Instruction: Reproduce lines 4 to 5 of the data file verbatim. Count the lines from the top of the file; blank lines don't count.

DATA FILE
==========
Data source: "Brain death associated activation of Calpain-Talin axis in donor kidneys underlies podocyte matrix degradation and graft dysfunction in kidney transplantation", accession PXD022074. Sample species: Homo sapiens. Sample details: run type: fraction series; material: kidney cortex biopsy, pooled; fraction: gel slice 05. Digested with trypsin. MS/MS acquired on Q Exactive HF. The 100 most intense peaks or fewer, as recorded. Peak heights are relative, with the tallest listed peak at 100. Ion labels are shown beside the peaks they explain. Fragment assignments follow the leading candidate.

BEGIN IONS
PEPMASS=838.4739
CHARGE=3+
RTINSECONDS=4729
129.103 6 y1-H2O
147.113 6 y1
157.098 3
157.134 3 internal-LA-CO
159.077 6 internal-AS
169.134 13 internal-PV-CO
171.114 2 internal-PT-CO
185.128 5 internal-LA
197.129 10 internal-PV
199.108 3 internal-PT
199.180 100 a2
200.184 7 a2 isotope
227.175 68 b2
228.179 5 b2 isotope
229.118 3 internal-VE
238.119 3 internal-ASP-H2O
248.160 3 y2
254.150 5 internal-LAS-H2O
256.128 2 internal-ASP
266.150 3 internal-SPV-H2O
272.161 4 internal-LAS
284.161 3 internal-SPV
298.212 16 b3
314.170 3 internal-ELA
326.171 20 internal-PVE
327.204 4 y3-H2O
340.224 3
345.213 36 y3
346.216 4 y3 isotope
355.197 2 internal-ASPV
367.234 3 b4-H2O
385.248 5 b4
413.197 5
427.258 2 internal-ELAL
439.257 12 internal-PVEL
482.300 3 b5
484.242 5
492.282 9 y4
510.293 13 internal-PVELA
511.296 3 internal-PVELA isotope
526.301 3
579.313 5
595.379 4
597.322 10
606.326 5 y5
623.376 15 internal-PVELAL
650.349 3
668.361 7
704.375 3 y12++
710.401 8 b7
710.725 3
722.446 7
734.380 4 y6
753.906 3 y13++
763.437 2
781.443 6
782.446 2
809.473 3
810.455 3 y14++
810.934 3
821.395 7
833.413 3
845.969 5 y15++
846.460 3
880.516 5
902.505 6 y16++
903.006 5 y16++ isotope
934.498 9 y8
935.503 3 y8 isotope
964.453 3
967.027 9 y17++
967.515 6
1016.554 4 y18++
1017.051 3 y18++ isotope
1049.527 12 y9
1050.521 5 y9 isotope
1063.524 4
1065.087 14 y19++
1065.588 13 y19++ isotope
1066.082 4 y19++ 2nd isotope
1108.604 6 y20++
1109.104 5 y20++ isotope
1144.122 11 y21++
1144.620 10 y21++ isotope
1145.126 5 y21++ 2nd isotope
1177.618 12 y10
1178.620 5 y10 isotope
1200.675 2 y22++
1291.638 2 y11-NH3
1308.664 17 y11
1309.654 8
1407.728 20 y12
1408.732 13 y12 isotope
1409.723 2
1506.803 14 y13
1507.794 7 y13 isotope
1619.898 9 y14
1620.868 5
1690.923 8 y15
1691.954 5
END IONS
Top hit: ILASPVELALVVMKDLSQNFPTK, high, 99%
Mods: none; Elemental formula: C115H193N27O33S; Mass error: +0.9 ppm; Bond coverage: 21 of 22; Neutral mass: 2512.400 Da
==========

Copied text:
CHARGE=3+
RTINSECONDS=4729